In Eindhoven there are around 10 public, free urinals for men and only 1 unisex pay toilet women can use at a cost of 50 cents (in Amsterdam: 35 public urinals and 3 public toilets, respectively). Cities are also for women to live in, and being denied places to pee is not only a design flaw but discrimination.
Historically, women have had to adapt to ”standard designs” where the norm and the standard is masculine, designed by and for men. An example of this is the Dolle Minas, a feminist activist group from Amsterdam which was protesting for the provision of toilets for women in the 1970’s. In 2015, also in Amsterdam, Geerte Piening, in an urgent need to pee and not being able to find a nearby public toilet, was fined for peeing in public. She refused to pay the fine arguing that she had no other choice in the absence of women’s toilets. In court, the judge of her case decided to reduce the fine but still argued that “You can also urinate in a urinal as a woman, which may not be pleasant, but it’s possible.” This issue is not a linear timeline, but a vicious loop of history that keeps repeating itself.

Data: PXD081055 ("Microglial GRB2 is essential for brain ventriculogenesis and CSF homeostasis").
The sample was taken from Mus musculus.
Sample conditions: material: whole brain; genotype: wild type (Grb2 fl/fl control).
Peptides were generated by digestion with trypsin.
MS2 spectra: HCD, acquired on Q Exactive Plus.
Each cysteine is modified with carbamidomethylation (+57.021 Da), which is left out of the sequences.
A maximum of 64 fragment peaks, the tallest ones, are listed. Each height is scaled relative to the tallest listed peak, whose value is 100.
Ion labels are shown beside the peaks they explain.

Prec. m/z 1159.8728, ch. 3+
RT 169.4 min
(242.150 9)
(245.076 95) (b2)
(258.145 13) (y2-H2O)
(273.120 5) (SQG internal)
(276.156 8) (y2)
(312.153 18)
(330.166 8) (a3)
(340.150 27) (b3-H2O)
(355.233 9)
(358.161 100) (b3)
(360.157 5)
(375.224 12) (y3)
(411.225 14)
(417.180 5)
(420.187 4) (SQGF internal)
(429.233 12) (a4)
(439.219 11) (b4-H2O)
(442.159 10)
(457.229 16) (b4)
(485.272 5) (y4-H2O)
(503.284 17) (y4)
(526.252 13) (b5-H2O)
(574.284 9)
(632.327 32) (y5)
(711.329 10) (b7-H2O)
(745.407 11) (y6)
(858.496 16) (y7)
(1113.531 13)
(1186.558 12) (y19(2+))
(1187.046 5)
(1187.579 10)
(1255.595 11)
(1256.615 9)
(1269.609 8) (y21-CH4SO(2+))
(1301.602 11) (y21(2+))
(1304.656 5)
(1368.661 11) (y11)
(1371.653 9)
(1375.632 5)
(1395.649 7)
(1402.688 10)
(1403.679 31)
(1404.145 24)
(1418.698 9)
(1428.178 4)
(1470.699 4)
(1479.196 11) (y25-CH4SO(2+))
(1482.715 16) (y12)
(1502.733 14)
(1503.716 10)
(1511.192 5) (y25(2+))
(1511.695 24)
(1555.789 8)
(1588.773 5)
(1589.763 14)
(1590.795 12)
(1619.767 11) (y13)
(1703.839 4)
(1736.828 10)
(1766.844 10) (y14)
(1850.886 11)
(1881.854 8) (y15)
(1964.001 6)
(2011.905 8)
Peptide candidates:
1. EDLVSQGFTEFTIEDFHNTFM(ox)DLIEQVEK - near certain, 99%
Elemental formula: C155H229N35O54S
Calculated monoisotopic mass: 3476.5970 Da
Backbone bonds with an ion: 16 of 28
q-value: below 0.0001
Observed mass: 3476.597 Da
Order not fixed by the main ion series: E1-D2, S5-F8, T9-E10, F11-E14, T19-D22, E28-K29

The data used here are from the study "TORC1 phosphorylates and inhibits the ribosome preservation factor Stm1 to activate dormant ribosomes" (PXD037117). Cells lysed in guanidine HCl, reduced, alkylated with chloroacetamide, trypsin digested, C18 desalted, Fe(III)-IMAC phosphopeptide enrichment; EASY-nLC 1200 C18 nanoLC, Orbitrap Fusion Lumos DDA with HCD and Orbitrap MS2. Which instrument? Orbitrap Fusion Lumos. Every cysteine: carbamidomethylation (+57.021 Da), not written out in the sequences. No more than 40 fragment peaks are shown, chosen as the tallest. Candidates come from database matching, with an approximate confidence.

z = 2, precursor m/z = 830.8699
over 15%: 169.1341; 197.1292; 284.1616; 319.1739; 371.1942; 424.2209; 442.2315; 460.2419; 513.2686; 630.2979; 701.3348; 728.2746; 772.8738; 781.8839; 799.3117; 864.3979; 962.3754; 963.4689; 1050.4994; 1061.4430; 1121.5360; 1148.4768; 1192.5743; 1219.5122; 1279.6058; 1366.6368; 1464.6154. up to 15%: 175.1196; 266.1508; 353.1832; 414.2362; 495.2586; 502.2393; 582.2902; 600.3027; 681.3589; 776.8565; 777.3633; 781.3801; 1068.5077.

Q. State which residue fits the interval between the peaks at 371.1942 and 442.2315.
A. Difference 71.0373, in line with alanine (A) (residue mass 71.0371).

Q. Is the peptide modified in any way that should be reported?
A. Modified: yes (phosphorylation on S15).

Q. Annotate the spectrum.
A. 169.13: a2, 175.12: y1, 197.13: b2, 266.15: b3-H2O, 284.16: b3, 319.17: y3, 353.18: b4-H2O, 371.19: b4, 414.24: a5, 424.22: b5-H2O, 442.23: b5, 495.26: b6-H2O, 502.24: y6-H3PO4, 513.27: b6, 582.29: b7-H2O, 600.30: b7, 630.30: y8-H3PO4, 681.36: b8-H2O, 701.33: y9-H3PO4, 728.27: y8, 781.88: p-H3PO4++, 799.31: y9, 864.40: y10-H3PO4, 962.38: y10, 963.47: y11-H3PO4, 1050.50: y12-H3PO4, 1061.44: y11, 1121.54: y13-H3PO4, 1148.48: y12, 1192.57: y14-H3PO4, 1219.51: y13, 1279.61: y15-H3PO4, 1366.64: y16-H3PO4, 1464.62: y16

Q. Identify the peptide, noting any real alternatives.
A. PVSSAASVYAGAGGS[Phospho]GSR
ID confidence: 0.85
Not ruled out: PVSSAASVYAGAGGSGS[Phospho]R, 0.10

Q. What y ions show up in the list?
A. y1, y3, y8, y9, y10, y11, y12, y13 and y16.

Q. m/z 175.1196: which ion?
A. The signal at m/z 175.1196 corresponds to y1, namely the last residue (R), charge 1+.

The design of the toilet is inspired in the jerry can: on its durability and ability to contain and transport liquids. The waterless urinal can contain up to 20 liters of urine, later emptied through a valve and be reused. It can be transported around a city with its mobile booth (making it autonomous of any sewage system) while marching in demand of toilets for women with the emblem ”OCCUPIED BY WOMEN”. The Yellow Spot’s addresses an urgency and an alternative solution to the problem. Its explicit language of impermanence intentionally advocates for its functions to become permanent. Its temporality should not remain as such, but be replaced by an appropriate design: safe, hygienic and inclusive to all.